Solar hot water heater question and grey water irrigation

ncamyJanuary 4, 2011

Can I use a drainwater heat recovery unit on a solar hot water heater? I want to be able to extend the heating capacity of my hot water. DH really wants a solar hot water heater. We have a south facing roof that backs up to an alley. I need the ability to occasionally take longer than normal showers. Normal is 4-5 minutes each for two people. Long is 20-30 minutes for one ( with multi-shower heads) plus 5-10 minutes for 2-3 others, but not simultaneously. A drainwater heat recovery unit was suggested to me on another forum, but I'm not sure they realized that we really want a solar hot water heater. I'd also like to recycle my grey water for irrigation. Any advice?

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Here are a couple more links I found out there: [not heat recovery, but reuse!]

As I mentioned in the other forum, I'm not sure what the best way to incorporate the drainwater heat recovery into your solar system. You could have it run through a seperate coil in your solar hot water tank, but I'm guessing you wouldn't get much heat exchange there. You could pre-heat the water before it goes into your solar tank, which might be the best plan, but this may slightly reduce your solar heat collection. The last option would be to use it to heat the cold water coming into your shower. If you typically mix the hot and cold water in the shower, this would heat up the cold water, so you could reduce the amount of hot water you mixed with the cold water.

In the end, it will depend heavily on how you design your solar system. I'm assuming you'll be working with a solar designer, s/he would likely have the best ideas for how to integrate the two together.

    Bookmark   January 4, 2011 at 3:45PM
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Drainwater heat recovery you should look up photos of it online. Bob villa video at Habitat for hummanity build in NY could help some. Coils of copper around another pipe... Of course you can do it. Water has to come in to your solar system some how and water has to leave your bathtub... the question is how doable. Where does the city water come into your home? Where does the bathtub water drain go? If you have a basement and these two pipes are close to each other than wrapping up that cold incoming water with the hotwater that is going down the drain should be done. 15% Savings?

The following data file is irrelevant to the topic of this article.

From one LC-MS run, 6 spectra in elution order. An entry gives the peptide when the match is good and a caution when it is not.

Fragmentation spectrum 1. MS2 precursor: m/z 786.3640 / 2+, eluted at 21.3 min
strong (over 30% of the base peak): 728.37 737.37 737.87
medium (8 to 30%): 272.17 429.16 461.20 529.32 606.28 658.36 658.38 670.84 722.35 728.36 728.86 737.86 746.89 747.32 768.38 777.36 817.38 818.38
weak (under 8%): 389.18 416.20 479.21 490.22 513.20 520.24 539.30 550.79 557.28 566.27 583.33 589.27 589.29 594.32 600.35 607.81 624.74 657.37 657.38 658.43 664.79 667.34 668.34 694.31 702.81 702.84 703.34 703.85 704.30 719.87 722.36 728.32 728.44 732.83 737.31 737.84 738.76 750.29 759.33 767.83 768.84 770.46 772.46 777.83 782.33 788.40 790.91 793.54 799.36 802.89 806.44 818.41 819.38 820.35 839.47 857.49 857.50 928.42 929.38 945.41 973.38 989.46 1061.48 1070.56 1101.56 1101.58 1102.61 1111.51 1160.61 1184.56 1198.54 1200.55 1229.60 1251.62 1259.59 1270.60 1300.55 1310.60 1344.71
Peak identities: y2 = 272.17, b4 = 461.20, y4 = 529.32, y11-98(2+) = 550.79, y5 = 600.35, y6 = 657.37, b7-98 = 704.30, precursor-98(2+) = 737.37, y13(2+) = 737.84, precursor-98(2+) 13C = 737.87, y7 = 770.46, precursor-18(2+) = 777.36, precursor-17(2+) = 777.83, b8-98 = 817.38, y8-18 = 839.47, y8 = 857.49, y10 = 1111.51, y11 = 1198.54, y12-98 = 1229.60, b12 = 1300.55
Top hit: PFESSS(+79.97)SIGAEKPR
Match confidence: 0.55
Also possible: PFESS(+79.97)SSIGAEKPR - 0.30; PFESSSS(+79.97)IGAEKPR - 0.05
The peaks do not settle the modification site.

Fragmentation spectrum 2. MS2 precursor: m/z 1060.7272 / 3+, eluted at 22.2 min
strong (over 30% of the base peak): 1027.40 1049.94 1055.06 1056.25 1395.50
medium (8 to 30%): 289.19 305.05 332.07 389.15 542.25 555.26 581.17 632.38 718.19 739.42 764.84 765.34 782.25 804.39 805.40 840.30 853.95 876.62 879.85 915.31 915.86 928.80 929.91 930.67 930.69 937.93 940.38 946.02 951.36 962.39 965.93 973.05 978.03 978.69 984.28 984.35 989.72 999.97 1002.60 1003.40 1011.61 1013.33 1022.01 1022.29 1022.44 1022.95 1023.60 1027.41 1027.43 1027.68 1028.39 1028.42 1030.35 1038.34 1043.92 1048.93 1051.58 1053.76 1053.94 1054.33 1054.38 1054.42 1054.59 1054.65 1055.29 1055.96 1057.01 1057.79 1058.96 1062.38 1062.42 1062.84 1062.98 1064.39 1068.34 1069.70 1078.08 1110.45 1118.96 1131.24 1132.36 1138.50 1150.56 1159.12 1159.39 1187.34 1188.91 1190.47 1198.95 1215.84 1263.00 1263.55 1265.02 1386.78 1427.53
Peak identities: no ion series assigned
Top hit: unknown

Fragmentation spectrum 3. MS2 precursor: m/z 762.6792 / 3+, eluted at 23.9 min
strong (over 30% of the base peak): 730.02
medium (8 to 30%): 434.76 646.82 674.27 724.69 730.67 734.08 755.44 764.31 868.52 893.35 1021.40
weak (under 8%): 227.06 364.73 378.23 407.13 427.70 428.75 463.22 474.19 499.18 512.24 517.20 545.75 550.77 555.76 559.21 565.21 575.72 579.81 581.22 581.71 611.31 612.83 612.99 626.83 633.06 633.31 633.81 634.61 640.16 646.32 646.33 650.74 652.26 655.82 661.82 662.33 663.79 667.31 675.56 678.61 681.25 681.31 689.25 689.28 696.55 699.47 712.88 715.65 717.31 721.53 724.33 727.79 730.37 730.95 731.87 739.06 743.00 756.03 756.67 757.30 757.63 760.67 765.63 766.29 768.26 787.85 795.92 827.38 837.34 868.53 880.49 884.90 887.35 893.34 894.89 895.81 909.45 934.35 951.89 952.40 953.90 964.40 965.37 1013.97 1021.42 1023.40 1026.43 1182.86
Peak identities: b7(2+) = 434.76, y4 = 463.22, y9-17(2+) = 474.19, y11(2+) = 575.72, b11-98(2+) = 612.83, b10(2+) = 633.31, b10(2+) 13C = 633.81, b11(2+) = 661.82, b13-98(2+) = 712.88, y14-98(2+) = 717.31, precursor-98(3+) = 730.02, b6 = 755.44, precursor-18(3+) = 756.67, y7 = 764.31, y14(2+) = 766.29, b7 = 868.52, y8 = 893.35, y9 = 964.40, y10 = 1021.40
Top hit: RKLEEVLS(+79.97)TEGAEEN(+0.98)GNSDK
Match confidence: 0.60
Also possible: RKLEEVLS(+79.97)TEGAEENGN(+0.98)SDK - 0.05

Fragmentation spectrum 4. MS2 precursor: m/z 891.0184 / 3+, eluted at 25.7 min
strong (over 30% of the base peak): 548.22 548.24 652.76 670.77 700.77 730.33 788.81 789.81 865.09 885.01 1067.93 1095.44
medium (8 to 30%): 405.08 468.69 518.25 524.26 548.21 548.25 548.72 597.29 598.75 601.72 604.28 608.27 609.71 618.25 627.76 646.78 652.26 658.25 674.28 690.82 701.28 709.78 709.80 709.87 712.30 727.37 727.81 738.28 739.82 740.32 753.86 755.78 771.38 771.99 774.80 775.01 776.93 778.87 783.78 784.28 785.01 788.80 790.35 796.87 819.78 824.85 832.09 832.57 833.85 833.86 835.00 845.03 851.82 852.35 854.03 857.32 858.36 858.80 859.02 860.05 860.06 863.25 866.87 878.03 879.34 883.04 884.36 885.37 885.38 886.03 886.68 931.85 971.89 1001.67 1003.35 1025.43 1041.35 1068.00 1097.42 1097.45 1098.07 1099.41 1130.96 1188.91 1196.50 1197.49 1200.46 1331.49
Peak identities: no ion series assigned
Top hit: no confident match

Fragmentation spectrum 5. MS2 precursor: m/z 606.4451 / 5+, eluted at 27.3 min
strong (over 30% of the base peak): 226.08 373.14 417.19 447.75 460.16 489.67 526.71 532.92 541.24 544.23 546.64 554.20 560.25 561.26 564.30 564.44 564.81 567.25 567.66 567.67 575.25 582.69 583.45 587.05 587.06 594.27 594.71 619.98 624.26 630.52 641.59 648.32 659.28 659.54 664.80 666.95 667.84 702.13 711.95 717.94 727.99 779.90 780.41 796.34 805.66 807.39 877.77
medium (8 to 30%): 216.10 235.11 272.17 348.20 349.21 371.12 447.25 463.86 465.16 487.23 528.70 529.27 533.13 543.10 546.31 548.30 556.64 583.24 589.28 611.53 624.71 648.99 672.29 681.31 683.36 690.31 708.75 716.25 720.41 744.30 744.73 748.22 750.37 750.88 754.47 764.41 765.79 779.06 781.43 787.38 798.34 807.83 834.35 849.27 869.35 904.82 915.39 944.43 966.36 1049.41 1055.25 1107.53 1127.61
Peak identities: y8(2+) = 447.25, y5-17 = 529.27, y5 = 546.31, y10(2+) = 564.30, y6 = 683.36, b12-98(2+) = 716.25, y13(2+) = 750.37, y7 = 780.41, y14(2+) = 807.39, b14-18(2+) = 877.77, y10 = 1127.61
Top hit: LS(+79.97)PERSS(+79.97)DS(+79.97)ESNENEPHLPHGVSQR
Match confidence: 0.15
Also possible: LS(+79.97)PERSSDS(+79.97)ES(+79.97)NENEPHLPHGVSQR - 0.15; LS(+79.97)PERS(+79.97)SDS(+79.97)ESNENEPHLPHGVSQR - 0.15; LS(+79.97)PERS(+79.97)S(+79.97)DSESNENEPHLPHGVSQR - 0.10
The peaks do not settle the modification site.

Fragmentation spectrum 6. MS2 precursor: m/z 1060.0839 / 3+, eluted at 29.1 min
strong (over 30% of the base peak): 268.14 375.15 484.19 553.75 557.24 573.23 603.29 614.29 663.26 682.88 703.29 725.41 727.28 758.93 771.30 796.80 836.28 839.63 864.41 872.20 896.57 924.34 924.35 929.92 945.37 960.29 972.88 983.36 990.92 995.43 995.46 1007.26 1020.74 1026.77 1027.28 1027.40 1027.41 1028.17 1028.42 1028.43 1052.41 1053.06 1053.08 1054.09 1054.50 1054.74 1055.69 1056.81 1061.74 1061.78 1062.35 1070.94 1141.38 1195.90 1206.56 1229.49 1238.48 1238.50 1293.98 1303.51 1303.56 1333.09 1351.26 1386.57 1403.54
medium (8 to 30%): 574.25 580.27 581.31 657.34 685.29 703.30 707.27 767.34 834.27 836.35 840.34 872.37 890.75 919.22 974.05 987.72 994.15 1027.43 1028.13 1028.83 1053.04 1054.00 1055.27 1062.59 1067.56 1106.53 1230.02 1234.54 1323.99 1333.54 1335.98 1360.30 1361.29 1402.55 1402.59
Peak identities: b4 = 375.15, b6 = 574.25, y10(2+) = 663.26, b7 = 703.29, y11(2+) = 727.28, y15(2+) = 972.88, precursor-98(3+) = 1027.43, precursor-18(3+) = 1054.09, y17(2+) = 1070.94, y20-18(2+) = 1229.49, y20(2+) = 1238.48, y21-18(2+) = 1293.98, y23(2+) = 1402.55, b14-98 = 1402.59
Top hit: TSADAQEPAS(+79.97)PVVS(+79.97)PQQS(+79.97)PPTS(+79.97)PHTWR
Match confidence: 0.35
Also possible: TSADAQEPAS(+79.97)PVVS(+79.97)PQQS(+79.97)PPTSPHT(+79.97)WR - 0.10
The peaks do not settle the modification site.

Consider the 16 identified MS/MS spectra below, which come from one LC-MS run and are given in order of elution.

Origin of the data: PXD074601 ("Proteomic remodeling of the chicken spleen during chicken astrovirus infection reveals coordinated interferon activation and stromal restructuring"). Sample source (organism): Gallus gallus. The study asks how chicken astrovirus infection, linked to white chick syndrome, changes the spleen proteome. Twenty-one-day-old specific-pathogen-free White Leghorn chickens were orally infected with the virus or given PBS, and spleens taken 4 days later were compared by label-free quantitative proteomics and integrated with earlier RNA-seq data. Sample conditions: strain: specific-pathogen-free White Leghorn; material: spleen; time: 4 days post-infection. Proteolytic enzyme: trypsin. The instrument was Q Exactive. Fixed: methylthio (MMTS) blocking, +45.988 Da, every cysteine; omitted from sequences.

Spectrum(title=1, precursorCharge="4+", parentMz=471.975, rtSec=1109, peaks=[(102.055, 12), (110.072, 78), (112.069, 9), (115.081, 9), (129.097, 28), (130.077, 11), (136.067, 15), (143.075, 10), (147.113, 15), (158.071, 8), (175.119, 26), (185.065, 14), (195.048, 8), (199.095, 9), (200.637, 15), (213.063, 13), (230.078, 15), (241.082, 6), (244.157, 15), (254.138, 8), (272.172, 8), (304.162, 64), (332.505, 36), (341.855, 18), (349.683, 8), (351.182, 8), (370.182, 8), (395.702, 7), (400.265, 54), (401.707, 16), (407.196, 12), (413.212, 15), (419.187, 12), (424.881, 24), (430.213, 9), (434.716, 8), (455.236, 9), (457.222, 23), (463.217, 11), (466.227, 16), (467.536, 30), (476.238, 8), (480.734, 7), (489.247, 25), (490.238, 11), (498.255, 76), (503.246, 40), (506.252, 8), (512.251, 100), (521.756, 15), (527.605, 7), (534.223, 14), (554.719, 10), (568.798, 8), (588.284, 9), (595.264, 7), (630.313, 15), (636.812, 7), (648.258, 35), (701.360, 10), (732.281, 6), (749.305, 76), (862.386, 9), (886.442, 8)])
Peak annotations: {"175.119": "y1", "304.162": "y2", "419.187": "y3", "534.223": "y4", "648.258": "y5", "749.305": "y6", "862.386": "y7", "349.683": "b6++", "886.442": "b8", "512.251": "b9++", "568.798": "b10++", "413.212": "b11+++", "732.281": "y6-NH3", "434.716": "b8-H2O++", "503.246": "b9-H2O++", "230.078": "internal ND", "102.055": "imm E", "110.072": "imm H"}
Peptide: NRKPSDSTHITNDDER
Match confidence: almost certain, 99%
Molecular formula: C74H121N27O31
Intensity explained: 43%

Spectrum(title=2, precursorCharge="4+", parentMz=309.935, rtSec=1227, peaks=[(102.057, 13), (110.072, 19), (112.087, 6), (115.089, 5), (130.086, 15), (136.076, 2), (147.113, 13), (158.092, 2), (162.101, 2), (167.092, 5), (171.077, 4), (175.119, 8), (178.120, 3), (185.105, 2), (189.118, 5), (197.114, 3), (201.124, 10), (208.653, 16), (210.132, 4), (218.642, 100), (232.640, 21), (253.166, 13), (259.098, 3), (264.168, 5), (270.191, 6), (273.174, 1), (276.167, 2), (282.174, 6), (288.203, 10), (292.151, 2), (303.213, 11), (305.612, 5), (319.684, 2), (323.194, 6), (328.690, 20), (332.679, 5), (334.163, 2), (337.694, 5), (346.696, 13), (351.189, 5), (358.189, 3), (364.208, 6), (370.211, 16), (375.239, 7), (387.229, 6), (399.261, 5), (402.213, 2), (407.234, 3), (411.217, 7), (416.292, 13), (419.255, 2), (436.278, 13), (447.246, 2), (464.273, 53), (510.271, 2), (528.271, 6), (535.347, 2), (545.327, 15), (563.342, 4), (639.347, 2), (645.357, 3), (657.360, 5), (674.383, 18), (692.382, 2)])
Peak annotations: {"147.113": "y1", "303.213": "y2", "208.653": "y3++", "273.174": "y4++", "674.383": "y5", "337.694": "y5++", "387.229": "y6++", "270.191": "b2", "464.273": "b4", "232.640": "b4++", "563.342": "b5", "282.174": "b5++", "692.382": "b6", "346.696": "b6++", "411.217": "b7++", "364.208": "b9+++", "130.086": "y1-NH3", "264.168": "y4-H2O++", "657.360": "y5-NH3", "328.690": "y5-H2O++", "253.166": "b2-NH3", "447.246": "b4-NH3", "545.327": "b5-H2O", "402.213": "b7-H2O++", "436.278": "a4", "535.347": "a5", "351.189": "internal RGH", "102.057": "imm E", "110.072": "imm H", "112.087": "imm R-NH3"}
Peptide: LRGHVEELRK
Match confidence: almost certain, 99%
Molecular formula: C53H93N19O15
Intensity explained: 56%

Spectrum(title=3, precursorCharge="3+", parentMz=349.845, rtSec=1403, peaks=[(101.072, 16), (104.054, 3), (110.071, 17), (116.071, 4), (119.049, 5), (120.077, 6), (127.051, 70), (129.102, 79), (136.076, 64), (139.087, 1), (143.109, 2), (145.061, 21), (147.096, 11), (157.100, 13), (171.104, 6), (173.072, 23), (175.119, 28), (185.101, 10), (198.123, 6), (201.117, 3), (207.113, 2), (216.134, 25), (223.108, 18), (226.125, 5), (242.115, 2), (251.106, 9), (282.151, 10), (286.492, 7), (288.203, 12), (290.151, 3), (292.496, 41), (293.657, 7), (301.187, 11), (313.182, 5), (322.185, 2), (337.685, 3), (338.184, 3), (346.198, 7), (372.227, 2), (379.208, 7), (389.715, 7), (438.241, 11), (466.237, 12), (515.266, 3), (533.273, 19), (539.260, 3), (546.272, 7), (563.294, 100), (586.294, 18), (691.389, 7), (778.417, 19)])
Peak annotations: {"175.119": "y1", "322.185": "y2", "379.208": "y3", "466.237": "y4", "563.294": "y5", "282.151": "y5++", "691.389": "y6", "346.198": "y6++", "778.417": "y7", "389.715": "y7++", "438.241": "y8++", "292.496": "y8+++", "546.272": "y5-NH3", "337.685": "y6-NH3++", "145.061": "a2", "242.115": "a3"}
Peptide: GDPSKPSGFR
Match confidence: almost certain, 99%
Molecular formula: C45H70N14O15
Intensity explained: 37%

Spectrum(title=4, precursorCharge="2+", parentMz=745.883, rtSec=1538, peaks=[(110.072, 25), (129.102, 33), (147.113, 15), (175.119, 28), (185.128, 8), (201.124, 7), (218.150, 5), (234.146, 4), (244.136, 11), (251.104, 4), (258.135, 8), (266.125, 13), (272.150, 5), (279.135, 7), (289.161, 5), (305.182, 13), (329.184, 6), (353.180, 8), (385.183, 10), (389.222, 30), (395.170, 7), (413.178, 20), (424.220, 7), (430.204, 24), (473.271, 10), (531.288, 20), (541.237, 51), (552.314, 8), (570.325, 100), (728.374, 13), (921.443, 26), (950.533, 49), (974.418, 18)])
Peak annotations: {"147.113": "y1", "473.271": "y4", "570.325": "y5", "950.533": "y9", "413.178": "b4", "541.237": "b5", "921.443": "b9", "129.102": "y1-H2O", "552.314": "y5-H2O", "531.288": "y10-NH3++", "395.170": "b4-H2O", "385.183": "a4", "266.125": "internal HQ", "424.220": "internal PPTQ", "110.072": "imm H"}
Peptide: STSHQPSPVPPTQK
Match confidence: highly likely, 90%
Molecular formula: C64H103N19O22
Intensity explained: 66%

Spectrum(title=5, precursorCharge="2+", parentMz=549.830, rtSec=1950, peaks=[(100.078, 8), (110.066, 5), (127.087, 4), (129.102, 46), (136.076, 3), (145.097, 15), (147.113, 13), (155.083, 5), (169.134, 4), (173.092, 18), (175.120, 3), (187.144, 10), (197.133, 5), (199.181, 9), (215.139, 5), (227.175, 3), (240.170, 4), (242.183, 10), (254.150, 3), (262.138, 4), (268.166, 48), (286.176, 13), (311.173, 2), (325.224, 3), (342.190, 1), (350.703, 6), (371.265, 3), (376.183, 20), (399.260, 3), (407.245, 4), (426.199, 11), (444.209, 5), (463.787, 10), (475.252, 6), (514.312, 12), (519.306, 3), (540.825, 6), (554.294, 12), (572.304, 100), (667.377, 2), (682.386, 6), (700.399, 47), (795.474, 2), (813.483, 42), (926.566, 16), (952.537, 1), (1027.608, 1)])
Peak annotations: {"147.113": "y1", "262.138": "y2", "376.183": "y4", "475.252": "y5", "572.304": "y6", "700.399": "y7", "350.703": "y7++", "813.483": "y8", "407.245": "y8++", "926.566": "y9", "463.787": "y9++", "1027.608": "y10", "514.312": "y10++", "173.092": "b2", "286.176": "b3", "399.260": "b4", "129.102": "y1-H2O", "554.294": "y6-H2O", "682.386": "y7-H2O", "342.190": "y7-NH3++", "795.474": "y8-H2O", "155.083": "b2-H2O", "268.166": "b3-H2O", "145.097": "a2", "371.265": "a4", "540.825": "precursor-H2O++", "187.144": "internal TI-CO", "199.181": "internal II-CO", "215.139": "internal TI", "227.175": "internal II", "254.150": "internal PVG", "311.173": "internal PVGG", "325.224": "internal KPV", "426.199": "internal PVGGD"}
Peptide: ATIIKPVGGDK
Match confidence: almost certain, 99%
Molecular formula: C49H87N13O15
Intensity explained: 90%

I have a strange do it your self idea. Bread Box water heater. Basically, you take an electric water heater. strip off the insulation and then put it in a box. Paint it black. Set up the cold city water to come into it and pre heat that cold water in your bread box so that the and the water that comes into your inside water heater is warmer.


    Bookmark   January 10, 2011 at 1:39AM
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DIY heat exchangers are incredibly ineffective. Most drains are PVC and transmit very little heat.

Re gray water - check with local authorities before you spend any money. In many places, it is illegal to use untreated gray water for irrigation.

    Bookmark   January 10, 2011 at 12:48PM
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"The last option would be to use it to heat the cold water coming into your shower."

I know about drain heat recovery options, but I had never though of putting it on the cold water side for a shower. Thanks, moandtg, for contributing. I will look at it in a different way.

This sounds like the best option. When you start stacking water heating options on top of each other, you don't get additive economy. For example, if you save 50% with solar pre-heat and 20% with your shower hot water in series you will not get 80% savings. It is a little hard to compute the exact figures because it will depend on the weather.

In addition, the higher the temperature change, the more efficient the heat transfer is. By pre-heating the water going to the solar, you actually decrease the efficiency of the solar heating process. That is why you are better off installing a cost-effective way to heat the cold water. Note that I am not saying that drain heat recovery devices are cost-effective. I have not evaluated them.

If you pre-heat the cold water to the shower, you should get additive heat efficiency. In addition, the plumbing will be greatly simplified and less costly. The heat losses in the between the heat recovery unit and the other water heater will be gone as well!

    Bookmark   January 18, 2011 at 7:59PM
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